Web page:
Business

One year left for PPI compensation claims

Arnie Schwarzenegger poster Image copyright FCA
Image caption Arnold Schwarzenegger's head featured in some FCA adverts

Loan customers mis-sold payment protection insurance (PPI) have exactly a year left to make a claim for compensation.

The Financial Conduct Authority (FCA) set a deadline of 29 August 2019 for the final PPI claims to be made.

So far, £31.9bn has been paid out in compensation, with major banks having set aside another £10bn or so for future claims.

As many as 64 million PPI policies were sold from as long ago as the 1970s.

The policies were designed to cover loan repayments if borrowers fell ill or lost their job.

Not all of them were mis-sold, but sales were pushed on a huge scale to people who didn't want or need them or who could not use them.

The FCA has been running an advertising campaign, including a demand from the animatronic head of Arnold Schwarzenegger to "do it now", to encourage people to make a claims for compensation if they were mis-sold PPI.

The approaching deadline will prompt more calls from the claims management companies touting for business through calls and texts. They take a cut of any payouts made to claimants who use their services, even though people can make a claim themselves for free.


How to make a claim

Image copyright Getty Images

More information on PPI and how you can claim is available on the FCA website.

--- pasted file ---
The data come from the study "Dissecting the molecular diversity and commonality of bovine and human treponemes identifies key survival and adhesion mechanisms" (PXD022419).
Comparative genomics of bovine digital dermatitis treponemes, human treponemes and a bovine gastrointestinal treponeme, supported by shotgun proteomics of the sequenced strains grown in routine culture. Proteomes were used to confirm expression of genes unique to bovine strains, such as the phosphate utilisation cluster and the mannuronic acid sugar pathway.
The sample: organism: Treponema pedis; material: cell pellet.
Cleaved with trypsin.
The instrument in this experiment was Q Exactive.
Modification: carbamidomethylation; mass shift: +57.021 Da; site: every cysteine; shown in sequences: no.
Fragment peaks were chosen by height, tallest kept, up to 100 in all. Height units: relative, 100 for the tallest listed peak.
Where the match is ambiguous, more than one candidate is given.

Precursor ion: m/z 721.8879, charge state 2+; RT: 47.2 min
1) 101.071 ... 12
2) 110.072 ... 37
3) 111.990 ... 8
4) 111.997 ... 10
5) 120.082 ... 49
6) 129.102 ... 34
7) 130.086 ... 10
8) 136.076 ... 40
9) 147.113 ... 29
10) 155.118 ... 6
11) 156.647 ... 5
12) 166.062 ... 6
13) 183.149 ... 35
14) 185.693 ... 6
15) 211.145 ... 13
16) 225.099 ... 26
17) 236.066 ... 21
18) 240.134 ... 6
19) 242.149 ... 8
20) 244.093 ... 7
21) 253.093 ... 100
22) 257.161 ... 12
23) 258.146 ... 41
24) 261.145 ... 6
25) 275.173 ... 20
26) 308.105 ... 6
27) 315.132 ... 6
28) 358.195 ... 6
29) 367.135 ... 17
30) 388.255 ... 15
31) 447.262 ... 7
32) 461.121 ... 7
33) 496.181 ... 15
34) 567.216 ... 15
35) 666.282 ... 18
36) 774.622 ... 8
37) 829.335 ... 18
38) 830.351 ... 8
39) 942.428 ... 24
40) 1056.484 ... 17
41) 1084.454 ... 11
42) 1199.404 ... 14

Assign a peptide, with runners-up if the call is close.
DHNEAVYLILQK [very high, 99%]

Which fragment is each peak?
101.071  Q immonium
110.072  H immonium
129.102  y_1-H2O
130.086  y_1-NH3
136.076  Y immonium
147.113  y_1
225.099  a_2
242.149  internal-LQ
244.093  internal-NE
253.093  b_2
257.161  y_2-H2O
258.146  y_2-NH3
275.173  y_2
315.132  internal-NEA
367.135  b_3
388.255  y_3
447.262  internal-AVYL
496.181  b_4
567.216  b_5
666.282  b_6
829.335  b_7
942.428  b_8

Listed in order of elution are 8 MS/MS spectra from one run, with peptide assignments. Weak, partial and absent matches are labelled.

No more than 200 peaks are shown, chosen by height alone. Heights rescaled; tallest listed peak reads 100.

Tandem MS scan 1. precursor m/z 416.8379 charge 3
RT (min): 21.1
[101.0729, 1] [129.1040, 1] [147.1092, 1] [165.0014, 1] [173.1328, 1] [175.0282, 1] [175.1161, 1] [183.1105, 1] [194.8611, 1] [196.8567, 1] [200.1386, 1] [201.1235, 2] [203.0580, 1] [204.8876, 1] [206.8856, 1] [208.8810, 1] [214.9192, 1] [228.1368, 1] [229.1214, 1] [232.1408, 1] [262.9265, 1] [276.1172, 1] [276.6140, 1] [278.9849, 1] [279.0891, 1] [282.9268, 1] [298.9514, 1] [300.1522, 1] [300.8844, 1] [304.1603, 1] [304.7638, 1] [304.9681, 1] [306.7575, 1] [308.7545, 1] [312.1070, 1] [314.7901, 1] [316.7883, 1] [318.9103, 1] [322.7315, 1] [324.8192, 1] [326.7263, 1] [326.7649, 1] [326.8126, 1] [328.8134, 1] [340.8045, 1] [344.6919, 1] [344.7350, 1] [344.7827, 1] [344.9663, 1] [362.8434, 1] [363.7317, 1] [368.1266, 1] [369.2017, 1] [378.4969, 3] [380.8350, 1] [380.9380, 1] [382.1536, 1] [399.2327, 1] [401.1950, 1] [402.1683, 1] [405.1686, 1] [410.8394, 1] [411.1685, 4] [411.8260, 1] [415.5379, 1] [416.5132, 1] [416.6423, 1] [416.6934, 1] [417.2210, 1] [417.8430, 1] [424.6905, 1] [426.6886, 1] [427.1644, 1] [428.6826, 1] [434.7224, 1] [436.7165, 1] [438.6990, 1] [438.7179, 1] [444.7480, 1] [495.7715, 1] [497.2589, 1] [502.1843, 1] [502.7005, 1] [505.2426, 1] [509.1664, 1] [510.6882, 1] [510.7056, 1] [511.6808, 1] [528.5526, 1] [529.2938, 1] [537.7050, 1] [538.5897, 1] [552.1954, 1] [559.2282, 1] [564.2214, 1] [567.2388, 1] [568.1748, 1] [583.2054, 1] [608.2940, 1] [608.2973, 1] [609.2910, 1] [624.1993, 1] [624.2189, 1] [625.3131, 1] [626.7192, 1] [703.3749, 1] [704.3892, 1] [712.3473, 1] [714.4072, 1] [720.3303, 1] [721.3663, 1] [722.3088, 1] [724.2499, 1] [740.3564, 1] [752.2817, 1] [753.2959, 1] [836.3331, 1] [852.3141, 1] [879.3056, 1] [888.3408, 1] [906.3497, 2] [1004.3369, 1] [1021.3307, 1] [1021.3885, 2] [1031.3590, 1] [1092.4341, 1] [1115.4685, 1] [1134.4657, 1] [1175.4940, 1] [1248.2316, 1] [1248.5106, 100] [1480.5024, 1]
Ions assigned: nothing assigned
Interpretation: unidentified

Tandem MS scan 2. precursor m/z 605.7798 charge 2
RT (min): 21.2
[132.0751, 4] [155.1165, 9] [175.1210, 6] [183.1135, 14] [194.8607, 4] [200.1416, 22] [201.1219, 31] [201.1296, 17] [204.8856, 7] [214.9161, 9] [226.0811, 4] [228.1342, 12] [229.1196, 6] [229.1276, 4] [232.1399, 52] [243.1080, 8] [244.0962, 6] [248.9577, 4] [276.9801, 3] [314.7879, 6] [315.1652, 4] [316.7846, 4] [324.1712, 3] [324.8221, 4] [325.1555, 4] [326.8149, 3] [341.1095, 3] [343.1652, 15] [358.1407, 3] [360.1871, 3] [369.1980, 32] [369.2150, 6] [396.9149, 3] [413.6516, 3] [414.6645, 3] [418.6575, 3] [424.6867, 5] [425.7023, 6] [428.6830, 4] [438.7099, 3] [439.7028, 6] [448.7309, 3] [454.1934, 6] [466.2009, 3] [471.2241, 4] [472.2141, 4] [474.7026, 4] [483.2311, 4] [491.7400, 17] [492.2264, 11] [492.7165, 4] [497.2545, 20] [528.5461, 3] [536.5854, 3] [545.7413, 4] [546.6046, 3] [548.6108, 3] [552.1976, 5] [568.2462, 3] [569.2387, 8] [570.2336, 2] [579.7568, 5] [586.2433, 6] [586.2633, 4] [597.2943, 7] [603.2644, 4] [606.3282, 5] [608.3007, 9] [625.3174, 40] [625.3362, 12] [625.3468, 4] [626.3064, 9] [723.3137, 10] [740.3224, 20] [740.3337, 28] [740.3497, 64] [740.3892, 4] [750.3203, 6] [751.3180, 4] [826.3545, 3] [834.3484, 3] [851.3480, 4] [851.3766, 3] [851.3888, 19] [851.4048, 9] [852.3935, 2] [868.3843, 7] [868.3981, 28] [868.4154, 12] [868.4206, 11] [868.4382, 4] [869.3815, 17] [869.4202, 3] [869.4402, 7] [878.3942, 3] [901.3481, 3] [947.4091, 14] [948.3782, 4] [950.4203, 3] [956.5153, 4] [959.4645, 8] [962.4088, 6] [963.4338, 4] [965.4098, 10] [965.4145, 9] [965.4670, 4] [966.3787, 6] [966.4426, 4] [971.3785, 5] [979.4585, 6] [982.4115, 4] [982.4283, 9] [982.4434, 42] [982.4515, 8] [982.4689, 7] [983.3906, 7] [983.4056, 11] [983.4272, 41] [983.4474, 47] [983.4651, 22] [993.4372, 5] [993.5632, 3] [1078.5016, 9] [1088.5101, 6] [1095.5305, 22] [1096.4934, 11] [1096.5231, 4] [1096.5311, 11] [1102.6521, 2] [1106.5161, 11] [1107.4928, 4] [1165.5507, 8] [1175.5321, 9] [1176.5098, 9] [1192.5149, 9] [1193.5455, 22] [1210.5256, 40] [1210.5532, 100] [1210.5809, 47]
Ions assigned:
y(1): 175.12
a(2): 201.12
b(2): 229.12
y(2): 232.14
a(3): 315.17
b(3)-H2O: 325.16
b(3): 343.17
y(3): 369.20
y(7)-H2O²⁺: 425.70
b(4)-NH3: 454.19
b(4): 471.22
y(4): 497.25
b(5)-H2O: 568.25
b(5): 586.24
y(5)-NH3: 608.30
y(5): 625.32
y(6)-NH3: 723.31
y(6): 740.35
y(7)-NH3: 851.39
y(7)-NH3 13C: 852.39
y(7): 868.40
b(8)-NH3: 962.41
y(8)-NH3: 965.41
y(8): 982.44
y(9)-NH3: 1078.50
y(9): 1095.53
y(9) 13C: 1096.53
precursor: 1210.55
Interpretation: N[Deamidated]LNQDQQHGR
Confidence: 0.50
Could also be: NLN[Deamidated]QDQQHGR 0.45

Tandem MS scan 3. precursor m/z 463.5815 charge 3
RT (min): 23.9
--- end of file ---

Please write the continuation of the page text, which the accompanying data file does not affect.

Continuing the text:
A free phone line, managed by the FCA, can be called on 0800 101 8800.

Various templates are also available to download, along with guidance on claiming, on websites such as Which?, MoneySavingExpert, and Resolver.


Claims management companies, consumer groups and the regulator are also raising awareness of a Supreme Court case, known as the Plevin case, which means 2.4 million rejected compensation claimants may now be able to make a fresh appeal.

The ruling dealt with the case of a financial company's client not being made aware of a commission being paid when they were sold PPI.

The court agreed that the company's failure to tell its client that it was receiving a large commission for the sale was unfair. The FCA has ruled that banks should have declared the commission if it was over 50%.

If they did not declare it, then the customer is entitled to the return of any commission over 50%, plus interest, even if the PPI was not mis-sold.

This has added extra funds set aside by banks for settling claims.

Banks wanted a earlier deadline for PPI claims and are keen to draw a line under the saga.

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